How is the growth of tech in Africa different from tech in the rich world?

Clearly access to financing is an issue. Because you have startups, but scaling it up requires financing. Availability of infrastructure is another one. Because if you don’t have electricity, if you don’t have broadband, it’s going to be a problem. And third—and this is our shop, because it matters—the macroeconomic framework of a country to actually host entrepreneurs of all sorts, whether they are in the technology field or otherwise.

Let’s talk now about the relationship between the IMF and individual African countries. Nigeria, for one, has had a tenserelationship with the IMF in the past. Why has the IMF been able to get buy-in for its policies in Egypt, say, but not Nigeria? How would you explain that difference?

We actually have a good relationship with Nigeria. They are of the belief that they can conduct their program of reforms without access to financing from the IMF, without the constraints of a program, and if that is the case why shouldn’t they do it that way? We do provide technical assistance, we do help in the banking area—in supervision and in public finance—and I know from having discussed it with her, that the finance minister is absolutely keen and delighted to be able to work with our resident representative in Abuja. So, it’s fine. That’s not an issue. Nigerians, in general, and not just with respect to the IMF, have a tendency to believe that they can address their issues. And if they can, why not? I hope they can.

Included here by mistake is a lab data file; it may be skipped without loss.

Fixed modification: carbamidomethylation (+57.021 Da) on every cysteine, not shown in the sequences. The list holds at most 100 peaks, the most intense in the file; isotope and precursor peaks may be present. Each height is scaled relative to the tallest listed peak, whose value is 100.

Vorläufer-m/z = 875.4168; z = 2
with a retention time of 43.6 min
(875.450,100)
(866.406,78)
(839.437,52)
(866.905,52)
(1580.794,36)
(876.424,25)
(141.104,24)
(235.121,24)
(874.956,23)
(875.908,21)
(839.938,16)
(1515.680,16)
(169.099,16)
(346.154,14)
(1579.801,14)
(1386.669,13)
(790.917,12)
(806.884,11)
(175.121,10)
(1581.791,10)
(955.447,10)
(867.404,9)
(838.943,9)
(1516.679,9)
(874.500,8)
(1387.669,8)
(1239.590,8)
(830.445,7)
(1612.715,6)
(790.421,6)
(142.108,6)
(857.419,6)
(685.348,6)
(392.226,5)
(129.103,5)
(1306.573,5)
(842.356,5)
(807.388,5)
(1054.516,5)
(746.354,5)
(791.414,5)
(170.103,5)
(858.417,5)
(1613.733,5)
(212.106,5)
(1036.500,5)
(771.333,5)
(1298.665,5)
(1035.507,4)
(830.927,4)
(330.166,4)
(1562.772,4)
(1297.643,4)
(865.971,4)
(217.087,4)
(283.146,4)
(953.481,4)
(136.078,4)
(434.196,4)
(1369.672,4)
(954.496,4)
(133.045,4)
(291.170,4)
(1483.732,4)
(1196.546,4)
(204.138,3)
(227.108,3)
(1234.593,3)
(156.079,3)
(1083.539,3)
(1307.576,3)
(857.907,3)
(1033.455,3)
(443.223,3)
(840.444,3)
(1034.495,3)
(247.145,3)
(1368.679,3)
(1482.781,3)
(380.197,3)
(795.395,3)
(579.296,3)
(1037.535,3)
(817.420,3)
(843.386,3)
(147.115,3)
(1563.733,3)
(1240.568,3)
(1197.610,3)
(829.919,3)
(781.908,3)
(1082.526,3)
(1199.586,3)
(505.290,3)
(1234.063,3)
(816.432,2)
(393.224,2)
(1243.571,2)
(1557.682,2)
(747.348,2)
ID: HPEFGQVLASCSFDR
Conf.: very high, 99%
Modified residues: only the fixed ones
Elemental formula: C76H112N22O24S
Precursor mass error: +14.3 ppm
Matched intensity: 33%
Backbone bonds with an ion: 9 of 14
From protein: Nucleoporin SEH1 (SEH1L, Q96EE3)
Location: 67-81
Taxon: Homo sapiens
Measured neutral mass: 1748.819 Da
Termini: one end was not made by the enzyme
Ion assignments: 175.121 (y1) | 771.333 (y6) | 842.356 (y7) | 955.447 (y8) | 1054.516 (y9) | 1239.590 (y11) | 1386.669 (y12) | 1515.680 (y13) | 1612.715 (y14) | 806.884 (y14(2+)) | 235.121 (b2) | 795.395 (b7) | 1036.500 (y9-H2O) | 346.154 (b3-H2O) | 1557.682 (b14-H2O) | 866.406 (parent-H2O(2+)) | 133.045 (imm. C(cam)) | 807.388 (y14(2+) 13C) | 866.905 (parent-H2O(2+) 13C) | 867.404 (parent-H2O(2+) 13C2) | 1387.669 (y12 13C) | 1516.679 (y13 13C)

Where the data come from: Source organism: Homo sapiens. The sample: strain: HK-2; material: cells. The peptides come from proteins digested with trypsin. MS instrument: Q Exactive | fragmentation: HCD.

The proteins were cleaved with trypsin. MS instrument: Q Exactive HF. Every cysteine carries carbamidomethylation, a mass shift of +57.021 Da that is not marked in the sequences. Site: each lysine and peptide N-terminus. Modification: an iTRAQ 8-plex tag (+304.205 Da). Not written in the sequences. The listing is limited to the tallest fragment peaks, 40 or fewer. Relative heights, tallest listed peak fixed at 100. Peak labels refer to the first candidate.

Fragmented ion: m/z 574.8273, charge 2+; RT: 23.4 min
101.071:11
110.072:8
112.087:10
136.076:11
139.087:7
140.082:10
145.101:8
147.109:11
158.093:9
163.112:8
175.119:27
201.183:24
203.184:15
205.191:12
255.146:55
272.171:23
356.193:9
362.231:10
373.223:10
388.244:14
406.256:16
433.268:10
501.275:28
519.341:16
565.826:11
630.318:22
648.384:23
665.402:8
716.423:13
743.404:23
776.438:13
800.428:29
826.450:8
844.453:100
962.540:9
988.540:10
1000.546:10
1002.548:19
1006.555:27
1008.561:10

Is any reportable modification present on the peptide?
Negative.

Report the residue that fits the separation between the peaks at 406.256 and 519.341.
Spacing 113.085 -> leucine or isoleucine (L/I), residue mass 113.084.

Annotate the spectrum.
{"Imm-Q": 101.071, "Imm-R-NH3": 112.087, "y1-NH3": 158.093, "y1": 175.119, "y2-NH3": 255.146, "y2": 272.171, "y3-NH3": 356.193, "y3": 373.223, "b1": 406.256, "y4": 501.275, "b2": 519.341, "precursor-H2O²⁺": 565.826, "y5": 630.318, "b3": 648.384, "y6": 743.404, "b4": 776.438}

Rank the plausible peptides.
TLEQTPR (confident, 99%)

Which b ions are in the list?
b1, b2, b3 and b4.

But that is a country where domestic revenue mobilization is very poor and they have to do a lot of work. If you look at debt service, if you look at DRM numbers… it’s an issue that I hope is high on their radar screen.

What about Ethiopia? That was another relationship that was, certainly fifteen years ago, very tense and there were lots of disagreements. How much has it improved in recent years, and how much do you think the IMF and the Ethiopian government are now on the same page when it comes to certain policy prescriptions?